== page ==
Annotation System-s typically allow any reader/user to attach a comment (structured or not) to any web object-node they find. https://en.wikipedia.org/wiki/Web_annotation
Systems that make Annotation visible at the original source
- modern: Hypothesis
- There have been browser plug-ins like Third Voice for these.
- Microsoft started to launch MsSmartTags, but an outcry caused them to pull the plug. The biggest issue was that they would be the primary supplier of annotations.
- There have been proxy servers like Crit Org http://crit.org/
W3C standards (2017) https://en.wikipedia.org/wiki/Web_annotation#Web_Annotation_standard
In the short-term it seems like a bad idea to have annotations spread through multiple non-integrated systems. On the other hand, maybe it makes sense to have each Virtual Community running its own annotation system. But how many communities are you part of?
- This seems similar to the issues of having Chandler/OSAF hold your personal notes, while also allow sharing/mixing of content in something like a shared Team Wiki.
dead: Annotea Semantic Web activity
I wonder whether BackLinks creates a similar effect...
Designing for "Control" of Public Annotations
Context: we would like shared annotations to be a tool for increasing collective intelligence.
- Some pages will draw 0 annotations, some will draw a smallish number, some will draw more than anyone normal can read.
- Some creators don't want any annotations or other interactive elements (e.g. blog comment) on/around their "content".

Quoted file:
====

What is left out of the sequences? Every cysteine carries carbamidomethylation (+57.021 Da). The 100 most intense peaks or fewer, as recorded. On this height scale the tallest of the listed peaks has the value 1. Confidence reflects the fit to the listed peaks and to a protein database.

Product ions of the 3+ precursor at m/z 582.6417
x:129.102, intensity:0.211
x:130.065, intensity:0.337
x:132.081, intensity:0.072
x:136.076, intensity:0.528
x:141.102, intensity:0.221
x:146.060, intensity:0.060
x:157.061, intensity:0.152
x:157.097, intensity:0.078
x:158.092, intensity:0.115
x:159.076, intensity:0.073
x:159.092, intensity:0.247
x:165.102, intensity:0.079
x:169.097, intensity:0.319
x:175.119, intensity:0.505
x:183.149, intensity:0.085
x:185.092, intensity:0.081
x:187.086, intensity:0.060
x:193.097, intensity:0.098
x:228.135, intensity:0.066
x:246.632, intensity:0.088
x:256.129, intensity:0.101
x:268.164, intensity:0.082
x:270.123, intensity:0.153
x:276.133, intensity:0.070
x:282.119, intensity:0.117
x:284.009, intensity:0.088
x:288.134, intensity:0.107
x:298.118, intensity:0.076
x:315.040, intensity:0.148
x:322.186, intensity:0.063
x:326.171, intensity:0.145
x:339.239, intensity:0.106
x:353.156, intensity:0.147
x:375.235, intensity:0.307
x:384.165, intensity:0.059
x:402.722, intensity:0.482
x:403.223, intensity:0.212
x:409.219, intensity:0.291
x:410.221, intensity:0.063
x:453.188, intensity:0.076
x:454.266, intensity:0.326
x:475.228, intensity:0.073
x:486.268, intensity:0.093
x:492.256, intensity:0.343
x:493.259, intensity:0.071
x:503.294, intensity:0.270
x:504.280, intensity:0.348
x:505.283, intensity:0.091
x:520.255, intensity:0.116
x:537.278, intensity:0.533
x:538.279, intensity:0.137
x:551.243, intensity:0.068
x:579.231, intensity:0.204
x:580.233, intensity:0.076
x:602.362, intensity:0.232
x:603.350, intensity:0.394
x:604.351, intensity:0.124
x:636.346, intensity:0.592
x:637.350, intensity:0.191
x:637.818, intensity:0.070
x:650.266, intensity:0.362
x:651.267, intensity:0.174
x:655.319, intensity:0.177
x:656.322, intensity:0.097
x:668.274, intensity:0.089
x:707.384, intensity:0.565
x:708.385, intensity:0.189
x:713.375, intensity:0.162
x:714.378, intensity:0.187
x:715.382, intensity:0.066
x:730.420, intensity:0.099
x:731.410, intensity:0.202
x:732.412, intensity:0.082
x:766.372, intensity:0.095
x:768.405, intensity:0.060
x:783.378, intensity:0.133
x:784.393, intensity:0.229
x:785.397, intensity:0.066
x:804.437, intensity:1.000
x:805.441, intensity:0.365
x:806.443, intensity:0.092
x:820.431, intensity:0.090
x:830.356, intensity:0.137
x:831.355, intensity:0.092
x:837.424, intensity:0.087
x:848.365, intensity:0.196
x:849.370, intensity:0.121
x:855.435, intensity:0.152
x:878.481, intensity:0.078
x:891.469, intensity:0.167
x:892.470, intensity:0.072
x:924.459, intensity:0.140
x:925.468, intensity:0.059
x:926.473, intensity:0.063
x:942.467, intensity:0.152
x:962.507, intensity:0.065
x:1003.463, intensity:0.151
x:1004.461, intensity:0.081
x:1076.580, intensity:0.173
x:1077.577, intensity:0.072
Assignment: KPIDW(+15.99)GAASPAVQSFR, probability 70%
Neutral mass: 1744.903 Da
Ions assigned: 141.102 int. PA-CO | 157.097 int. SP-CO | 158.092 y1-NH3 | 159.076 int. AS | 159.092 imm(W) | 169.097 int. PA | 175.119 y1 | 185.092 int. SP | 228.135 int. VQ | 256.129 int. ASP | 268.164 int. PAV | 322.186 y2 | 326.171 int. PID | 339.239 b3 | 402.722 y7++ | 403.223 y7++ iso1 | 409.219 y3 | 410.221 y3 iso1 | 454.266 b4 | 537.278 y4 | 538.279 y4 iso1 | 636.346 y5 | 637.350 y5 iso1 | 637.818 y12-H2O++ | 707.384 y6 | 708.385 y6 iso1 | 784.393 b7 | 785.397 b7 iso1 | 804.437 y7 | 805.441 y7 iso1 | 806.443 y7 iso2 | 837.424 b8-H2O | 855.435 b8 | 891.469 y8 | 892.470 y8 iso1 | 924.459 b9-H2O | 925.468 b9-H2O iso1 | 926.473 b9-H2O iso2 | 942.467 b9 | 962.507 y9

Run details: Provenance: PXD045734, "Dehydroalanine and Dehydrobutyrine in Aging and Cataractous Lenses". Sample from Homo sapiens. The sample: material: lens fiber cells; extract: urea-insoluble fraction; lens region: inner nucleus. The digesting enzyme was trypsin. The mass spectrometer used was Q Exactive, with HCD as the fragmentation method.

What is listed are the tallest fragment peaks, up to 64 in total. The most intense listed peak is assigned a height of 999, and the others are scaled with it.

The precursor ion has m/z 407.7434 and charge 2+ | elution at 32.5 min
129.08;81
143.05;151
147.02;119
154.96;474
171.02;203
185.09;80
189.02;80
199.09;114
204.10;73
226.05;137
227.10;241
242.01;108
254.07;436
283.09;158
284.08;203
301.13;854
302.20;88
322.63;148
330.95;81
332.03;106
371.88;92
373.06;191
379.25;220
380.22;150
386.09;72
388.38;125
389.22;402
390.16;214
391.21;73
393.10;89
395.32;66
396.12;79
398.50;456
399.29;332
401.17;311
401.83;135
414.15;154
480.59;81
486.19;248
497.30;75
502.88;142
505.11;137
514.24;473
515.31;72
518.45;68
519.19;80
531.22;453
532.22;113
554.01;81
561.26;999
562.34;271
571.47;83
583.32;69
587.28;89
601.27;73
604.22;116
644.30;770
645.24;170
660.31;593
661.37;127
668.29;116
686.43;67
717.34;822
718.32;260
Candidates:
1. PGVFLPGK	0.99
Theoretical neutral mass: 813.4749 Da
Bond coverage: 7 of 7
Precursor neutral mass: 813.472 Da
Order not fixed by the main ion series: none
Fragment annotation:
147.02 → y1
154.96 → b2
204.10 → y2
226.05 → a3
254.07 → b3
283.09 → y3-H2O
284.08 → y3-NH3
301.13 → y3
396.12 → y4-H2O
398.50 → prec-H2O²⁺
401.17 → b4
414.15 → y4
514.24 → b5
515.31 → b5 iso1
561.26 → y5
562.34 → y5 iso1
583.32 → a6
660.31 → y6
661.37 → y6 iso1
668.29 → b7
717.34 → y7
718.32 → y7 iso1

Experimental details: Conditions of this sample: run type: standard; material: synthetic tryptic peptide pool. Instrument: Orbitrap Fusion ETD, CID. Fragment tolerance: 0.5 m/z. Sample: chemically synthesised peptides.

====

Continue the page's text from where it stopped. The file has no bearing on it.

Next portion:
- Some creators only want non-critical (in-tribe) comments.
- Some creators want to "host" a "constructive" discussion, even if it includes critical comments. But they don't want trolls. Yes this is subjective.
- Some commenters use any channel available to "harrass" (via quality or quantity of comments) creators whose ideas they disagree with.
- Some readers want to focus on the "most popular/active" threads of discussion.
- There will be many Annotation servers, services, formats/protocols. Most but not all servers/services will support the open standards.
- A commenter may have different identities on different servers/services (as with Mastodon).
- A creator can define a blacklist and a whitelist for hir page.
- A reader can define a blacklist and a whitelist for hir reading. This could be at the user-ID level, or the service/server level (as you can ignore certain Mastodon servers, regardless of user).
- Anyone can "subscribe" to other person's whitelists or blacklists, building a union-blacklist and union-whitelist.
- When viewing a page, a reader's browser will display: the gross number of annotations/comments on the page; the number of annotations/comments in hir whitelist and blacklist; and the number in the creator's whitelist and blacklist.
- The reader can switch between hir lists and the creator's lists. She can set a default for which choice to start with when viewing a page/server for the first time, and her browser will remember her latest choice for each page/server.
- This effectively defeats the goal of the creator wanting a "controlled" experience.
- A commenter can pick which service/ID to use when adding an annotation/comment.
- Some services will "rate" commenters for a reader based on WebOfTrust from commenters on that reader's whitelist/blacklist.
- A comment/annotation thread between a whitelisted and blacklisted commenter might initially "hide" the blacklisted comment, while making it easy for the reader to expose it.
- Is the reader/commenter's experience defined by the browser? By a browser extension? If the main browsers don't build it in, does it matter?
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